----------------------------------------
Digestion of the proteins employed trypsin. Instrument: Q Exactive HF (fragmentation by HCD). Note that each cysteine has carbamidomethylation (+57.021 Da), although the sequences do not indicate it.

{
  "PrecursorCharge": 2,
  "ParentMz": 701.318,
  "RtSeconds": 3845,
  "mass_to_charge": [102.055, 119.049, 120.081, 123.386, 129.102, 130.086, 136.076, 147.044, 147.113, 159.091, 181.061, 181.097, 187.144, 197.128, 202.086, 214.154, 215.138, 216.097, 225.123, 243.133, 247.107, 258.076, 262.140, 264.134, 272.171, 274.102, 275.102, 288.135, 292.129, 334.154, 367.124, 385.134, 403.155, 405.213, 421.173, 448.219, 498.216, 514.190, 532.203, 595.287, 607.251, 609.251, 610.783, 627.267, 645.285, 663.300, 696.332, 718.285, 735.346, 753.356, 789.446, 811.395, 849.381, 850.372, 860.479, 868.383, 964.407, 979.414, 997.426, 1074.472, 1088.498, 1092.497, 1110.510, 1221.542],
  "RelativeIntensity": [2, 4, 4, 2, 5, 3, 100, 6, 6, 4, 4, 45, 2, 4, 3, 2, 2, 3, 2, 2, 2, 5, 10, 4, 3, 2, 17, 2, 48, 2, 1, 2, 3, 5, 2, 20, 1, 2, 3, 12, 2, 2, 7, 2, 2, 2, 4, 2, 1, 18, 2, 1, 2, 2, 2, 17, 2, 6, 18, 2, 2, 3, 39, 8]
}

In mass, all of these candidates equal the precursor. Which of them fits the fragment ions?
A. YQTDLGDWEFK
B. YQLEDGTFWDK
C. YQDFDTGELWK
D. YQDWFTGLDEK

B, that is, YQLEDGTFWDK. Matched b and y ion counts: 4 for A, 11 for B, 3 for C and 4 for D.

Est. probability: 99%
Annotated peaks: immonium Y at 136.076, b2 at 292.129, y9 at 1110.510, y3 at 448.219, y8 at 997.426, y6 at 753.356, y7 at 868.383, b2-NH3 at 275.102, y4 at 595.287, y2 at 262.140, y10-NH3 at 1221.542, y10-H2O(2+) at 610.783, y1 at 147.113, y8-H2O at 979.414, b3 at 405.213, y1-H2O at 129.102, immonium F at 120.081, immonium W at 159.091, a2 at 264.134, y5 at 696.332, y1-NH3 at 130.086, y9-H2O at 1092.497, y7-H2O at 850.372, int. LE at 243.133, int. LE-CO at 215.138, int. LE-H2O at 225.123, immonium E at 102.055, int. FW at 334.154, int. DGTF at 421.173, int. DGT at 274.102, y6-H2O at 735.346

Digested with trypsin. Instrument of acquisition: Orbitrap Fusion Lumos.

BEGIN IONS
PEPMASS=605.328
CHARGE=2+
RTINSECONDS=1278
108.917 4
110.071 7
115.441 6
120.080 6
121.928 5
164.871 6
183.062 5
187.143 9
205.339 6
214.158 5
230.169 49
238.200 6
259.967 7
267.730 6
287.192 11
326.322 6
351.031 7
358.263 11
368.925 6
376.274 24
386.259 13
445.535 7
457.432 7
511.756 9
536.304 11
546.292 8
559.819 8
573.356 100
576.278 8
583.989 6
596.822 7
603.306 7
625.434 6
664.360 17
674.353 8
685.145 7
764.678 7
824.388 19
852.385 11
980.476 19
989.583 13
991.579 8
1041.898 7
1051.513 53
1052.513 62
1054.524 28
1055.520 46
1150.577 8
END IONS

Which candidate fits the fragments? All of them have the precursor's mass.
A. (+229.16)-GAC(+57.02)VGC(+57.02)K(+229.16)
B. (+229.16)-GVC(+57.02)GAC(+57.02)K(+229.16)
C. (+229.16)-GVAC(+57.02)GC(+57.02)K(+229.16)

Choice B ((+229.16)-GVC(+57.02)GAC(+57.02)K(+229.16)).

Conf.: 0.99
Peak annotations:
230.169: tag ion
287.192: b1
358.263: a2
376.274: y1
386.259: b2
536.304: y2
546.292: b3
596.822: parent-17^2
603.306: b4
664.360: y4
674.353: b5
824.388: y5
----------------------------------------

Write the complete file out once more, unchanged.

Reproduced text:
Digestion of the proteins employed trypsin. Instrument: Q Exactive HF (fragmentation by HCD). Note that each cysteine has carbamidomethylation (+57.021 Da), although the sequences do not indicate it.

{
  "PrecursorCharge": 2,
  "ParentMz": 701.318,
  "RtSeconds": 3845,
  "mass_to_charge": [102.055, 119.049, 120.081, 123.386, 129.102, 130.086, 136.076, 147.044, 147.113, 159.091, 181.061, 181.097, 187.144, 197.128, 202.086, 214.154, 215.138, 216.097, 225.123, 243.133, 247.107, 258.076, 262.140, 264.134, 272.171, 274.102, 275.102, 288.135, 292.129, 334.154, 367.124, 385.134, 403.155, 405.213, 421.173, 448.219, 498.216, 514.190, 532.203, 595.287, 607.251, 609.251, 610.783, 627.267, 645.285, 663.300, 696.332, 718.285, 735.346, 753.356, 789.446, 811.395, 849.381, 850.372, 860.479, 868.383, 964.407, 979.414, 997.426, 1074.472, 1088.498, 1092.497, 1110.510, 1221.542],
  "RelativeIntensity": [2, 4, 4, 2, 5, 3, 100, 6, 6, 4, 4, 45, 2, 4, 3, 2, 2, 3, 2, 2, 2, 5, 10, 4, 3, 2, 17, 2, 48, 2, 1, 2, 3, 5, 2, 20, 1, 2, 3, 12, 2, 2, 7, 2, 2, 2, 4, 2, 1, 18, 2, 1, 2, 2, 2, 17, 2, 6, 18, 2, 2, 3, 39, 8]
}

In mass, all of these candidates equal the precursor. Which of them fits the fragment ions?
A. YQTDLGDWEFK
B. YQLEDGTFWDK
C. YQDFDTGELWK
D. YQDWFTGLDEK

B, that is, YQLEDGTFWDK. Matched b and y ion counts: 4 for A, 11 for B, 3 for C and 4 for D.

Est. probability: 99%
Annotated peaks: immonium Y at 136.076, b2 at 292.129, y9 at 1110.510, y3 at 448.219, y8 at 997.426, y6 at 753.356, y7 at 868.383, b2-NH3 at 275.102, y4 at 595.287, y2 at 262.140, y10-NH3 at 1221.542, y10-H2O(2+) at 610.783, y1 at 147.113, y8-H2O at 979.414, b3 at 405.213, y1-H2O at 129.102, immonium F at 120.081, immonium W at 159.091, a2 at 264.134, y5 at 696.332, y1-NH3 at 130.086, y9-H2O at 1092.497, y7-H2O at 850.372, int. LE at 243.133, int. LE-CO at 215.138, int. LE-H2O at 225.123, immonium E at 102.055, int. FW at 334.154, int. DGTF at 421.173, int. DGT at 274.102, y6-H2O at 735.346

Digested with trypsin. Instrument of acquisition: Orbitrap Fusion Lumos.

BEGIN IONS
PEPMASS=605.328
CHARGE=2+
RTINSECONDS=1278
108.917 4
110.071 7
115.441 6
120.080 6
121.928 5
164.871 6
183.062 5
187.143 9
205.339 6
214.158 5
230.169 49
238.200 6
259.967 7
267.730 6
287.192 11
326.322 6
351.031 7
358.263 11
368.925 6
376.274 24
386.259 13
445.535 7
457.432 7
511.756 9
536.304 11
546.292 8
559.819 8
573.356 100
576.278 8
583.989 6
596.822 7
603.306 7
625.434 6
664.360 17
674.353 8
685.145 7
764.678 7
824.388 19
852.385 11
980.476 19
989.583 13
991.579 8
1041.898 7
1051.513 53
1052.513 62
1054.524 28
1055.520 46
1150.577 8
END IONS

Which candidate fits the fragments? All of them have the precursor's mass.
A. (+229.16)-GAC(+57.02)VGC(+57.02)K(+229.16)
B. (+229.16)-GVC(+57.02)GAC(+57.02)K(+229.16)
C. (+229.16)-GVAC(+57.02)GC(+57.02)K(+229.16)

Choice B ((+229.16)-GVC(+57.02)GAC(+57.02)K(+229.16)).

Conf.: 0.99
Peak annotations:
230.169: tag ion
287.192: b1
358.263: a2
376.274: y1
386.259: b2
536.304: y2
546.292: b3
596.822: parent-17^2
603.306: b4
664.360: y4
674.353: b5
824.388: y5